The GOP Needs to Abandon Hard-line Foreign Policy
Timothy Noah makes a fair point and follows it with a much more dubious claim:
Much of the Republican resistance to Hagel was based, childishly, on the mere fact that Obama wanted him. But much of it was based on Hagel’s having taken positions on national security issues that his fellow Republicans judged unacceptably dovish—and Hagel isn’t nearly as dovish as Paul is. If Hagel proved unacceptable to the GOP, it’s inconceivable that Paul—who less than one month before the 2012 election published an op-ed condemning Mitt Romney for being too hawkish in the Middle East and too willing to increase Pentagon spending—will ever pass muster. And by “the GOP” I don’t just mean GOP politicians. I mean voters, too. Those Reagan Democrats whom Paul thinks he can woo in California, New England, and the Great Lakes? They’re pretty hawkish. They won’t vote for a candidate who’s weaker on defense than Barack Obama is.
It’s true that Sen. Paul will continue to face significant resistance inside the party on foreign policy, and he will almost certainly face at least as much hostility from party hard-liners as Hagel did if he ever competes for the presidential nomination. Having said that, Noah gets a few things wrong. The first is that hard-line foreign policy is much more important to national Republican politicians and pundits than it is to most Republican voters. There is not that much enthusiasm among rank-and-file Republicans for new wars or a party leadership that seems dedicated to keeping the U.S. at war forever. There is a growing constituency inside the party that rejects both. As long as Rubio and McCain are the most well-known alternatives to Paul, Paul will most likely be well-received by a growing number of Republican voters.
Outside the GOP, there are even fewer Americans interested in the sort of foreign policy that Hagel-bashers prefer. Hard-liners have already contributed to three Republican national losses. It seems likely that the voters alienated by Bush-era foreign policy incompetence and “omni-directional belligerence” are more likely to gravitate back to the party if there is good reason to expect that the next Republican administration will do its best to avoid rather than start new wars, and persuading those voters to come back and to turn out is an important part of assembling a winning coalition. Marco Rubio or Jeb Bush can’t do that, and probably don’t want to try.
Younger Americans that are becoming politically active during the Obama years may not have all the same negative associations with the GOP, but they aren’t very likely to flee from the Democratic coalition unless they think the GOP offers an alternative that is acceptable to them. Continued hard-line hawkishness and militarism will naturally keep driving most of them away. The people outside the current Republican coalition that Sen. Paul is talking about trying to reach are typically young and moderate voters, and these have been the kinds of voters that have responded most favorably to less belligerent and confrontational policies. Paul is mostly talking about voters that have recently abandoned the Republican coalition or have so far refused to join it in the first place. The GOP is weakest with voters under 40, and one of the major reasons for this weakness is that these are the voters that associate Republican rule with the disasters of the Bush years, including Iraq. They have been understandably repelled by the example of Republican governance that they have experienced. It won’t be enough for the next Republican nominee to say that he wants peace and doesn’t want another Iraq. He will have to adopt policies that make those claims seem credible. Once again, Rubio and most of the other would-be 2016 candidates can’t and won’t do that.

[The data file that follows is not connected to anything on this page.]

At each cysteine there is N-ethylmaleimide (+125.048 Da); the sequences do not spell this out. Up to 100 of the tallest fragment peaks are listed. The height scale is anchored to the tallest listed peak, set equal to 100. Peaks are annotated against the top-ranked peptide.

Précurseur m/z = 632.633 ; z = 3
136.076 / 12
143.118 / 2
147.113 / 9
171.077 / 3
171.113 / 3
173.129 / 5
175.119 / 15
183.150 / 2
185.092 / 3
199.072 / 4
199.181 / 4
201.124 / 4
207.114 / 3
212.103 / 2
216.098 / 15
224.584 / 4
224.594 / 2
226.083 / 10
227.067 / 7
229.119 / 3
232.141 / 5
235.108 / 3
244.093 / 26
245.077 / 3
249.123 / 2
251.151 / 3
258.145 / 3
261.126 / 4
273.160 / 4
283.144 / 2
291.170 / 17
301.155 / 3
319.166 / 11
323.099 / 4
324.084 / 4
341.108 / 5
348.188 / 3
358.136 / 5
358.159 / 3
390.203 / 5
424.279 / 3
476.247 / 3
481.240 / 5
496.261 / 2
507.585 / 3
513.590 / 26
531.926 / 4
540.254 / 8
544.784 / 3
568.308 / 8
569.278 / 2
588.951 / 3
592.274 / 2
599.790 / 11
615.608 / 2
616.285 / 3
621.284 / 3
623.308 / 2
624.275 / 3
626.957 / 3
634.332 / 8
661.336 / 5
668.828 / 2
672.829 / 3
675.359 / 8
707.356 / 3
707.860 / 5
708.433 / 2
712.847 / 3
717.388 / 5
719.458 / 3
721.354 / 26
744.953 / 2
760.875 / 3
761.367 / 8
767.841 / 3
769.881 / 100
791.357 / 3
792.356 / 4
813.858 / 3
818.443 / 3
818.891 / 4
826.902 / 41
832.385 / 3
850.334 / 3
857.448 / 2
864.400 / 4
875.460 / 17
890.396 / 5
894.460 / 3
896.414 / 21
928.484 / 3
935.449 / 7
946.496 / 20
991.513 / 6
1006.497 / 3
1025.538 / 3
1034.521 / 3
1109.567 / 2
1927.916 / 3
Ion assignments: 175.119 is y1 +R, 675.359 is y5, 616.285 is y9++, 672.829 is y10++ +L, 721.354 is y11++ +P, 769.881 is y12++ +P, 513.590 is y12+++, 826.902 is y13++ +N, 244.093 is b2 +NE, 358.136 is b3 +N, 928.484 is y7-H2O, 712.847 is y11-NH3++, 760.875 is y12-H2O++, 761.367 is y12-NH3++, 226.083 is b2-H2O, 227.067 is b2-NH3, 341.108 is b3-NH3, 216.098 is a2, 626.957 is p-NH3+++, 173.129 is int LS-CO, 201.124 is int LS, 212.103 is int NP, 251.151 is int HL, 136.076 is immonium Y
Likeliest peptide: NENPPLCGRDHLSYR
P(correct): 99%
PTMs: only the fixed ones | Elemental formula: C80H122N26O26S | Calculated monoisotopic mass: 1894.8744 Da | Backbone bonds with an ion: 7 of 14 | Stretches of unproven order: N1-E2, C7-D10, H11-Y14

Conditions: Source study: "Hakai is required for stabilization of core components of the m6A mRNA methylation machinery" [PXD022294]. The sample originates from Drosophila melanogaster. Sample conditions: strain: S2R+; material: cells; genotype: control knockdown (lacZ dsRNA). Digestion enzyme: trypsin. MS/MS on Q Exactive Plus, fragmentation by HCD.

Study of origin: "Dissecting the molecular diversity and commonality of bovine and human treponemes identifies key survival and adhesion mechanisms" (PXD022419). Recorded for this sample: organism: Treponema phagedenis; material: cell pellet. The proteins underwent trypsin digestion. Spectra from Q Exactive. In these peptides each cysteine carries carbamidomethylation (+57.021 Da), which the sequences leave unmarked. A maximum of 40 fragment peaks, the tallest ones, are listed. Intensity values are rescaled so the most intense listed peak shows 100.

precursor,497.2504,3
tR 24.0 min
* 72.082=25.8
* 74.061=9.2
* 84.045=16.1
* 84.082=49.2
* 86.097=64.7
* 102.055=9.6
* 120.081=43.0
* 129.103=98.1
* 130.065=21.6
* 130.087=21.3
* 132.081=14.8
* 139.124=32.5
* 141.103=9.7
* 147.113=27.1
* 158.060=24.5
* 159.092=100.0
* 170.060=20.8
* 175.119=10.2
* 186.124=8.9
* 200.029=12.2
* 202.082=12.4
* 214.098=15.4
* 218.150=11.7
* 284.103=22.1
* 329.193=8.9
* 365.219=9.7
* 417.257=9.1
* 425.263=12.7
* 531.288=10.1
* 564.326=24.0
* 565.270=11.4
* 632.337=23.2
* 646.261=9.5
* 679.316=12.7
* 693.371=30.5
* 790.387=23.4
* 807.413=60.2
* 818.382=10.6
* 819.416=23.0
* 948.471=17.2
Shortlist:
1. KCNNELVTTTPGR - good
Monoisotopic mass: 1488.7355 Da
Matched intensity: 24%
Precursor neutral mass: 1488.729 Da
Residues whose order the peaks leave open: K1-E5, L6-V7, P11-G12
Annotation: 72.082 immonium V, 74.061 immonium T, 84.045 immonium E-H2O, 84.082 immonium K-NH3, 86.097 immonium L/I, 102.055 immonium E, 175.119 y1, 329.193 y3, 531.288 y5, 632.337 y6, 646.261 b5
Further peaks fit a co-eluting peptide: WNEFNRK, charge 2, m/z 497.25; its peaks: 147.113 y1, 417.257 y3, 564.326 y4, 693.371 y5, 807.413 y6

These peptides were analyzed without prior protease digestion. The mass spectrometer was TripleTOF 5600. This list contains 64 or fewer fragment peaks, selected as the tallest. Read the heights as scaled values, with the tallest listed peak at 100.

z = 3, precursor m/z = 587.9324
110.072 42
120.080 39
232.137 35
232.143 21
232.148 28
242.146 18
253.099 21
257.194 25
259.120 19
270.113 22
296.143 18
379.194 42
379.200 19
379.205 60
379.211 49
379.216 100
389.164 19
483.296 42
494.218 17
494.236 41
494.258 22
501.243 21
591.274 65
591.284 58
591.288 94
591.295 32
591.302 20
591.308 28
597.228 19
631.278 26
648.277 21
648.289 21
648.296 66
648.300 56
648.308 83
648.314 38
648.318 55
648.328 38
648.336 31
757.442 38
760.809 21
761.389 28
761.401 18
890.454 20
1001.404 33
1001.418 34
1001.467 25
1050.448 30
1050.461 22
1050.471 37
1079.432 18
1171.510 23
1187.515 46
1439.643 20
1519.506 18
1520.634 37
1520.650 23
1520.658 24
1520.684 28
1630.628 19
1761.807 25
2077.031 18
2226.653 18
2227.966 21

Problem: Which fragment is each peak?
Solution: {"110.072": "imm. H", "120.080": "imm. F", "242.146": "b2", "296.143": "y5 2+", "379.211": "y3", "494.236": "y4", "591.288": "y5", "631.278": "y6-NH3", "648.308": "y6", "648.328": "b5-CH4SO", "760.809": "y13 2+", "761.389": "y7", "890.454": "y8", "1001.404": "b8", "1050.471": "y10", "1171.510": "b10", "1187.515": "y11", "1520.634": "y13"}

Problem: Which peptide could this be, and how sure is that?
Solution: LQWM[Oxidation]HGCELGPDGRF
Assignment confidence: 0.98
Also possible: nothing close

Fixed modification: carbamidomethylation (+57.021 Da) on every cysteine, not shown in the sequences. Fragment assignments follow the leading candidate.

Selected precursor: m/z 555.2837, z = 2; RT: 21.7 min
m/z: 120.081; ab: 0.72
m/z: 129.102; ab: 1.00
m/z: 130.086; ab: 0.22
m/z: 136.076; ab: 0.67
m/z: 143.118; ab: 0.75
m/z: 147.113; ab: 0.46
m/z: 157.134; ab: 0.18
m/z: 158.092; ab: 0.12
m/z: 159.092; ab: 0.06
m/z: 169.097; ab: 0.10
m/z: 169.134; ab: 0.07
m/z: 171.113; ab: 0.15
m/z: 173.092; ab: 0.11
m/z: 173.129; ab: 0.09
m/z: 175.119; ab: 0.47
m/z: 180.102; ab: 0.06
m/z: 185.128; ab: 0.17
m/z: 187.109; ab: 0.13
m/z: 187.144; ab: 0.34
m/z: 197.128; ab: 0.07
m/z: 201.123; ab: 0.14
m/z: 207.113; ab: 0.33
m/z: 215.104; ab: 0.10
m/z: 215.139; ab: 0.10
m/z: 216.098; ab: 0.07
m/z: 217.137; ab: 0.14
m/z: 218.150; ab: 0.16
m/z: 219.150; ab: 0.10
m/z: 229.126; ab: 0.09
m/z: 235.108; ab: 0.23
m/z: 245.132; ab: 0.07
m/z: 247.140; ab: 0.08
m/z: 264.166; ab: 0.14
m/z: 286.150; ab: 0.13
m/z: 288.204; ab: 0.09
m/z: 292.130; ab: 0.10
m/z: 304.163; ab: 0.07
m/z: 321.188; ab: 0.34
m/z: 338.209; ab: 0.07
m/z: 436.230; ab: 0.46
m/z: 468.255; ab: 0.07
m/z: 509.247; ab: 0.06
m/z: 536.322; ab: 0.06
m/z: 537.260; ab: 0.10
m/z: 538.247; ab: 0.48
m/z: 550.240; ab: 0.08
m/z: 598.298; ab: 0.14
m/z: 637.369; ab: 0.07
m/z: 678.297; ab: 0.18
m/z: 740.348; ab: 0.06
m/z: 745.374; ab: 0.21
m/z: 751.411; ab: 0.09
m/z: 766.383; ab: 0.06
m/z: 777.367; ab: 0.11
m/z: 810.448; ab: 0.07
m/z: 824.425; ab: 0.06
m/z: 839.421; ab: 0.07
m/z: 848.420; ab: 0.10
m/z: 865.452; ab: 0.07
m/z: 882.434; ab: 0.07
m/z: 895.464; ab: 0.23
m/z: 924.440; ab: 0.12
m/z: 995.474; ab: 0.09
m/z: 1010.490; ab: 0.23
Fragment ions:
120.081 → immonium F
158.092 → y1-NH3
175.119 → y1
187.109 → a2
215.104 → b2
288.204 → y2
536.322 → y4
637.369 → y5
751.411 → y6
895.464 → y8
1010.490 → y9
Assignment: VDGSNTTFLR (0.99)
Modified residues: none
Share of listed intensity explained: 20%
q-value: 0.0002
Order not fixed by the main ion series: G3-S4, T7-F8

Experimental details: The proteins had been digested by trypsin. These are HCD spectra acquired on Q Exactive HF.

Talking about a candidate being “weaker on defense” is not that useful anymore, and one would think that we’d stop talking about the politics of national security and foreign policy this way after the last six years. According to some older conventional standards that Republican hawks still use, Obama could be portrayed as “weaker on defense” than McCain and Romney, but in both elections the majority didn’t prefer the most hawkish candidate. Of course, the idea that greater hawkishness on Iran or Russia has something to do with defending the U.S. is already a bad and misleading one, which is why many Americans already don’t equate greater hawkishness with greater “strength.” When faced with the choice between an overtly aggressive hawk and a less aggressive one, most Americans have preferred the latter twice in a row. Many Americans across the political spectrum want policies that are even less aggressive than Obama’s, and those are a lot of the people that Sen. Paul thinks the GOP should be trying to win over. Whether or not Paul ends up being the one trying to appeal to them, there’s no question that the GOP should heed his advice.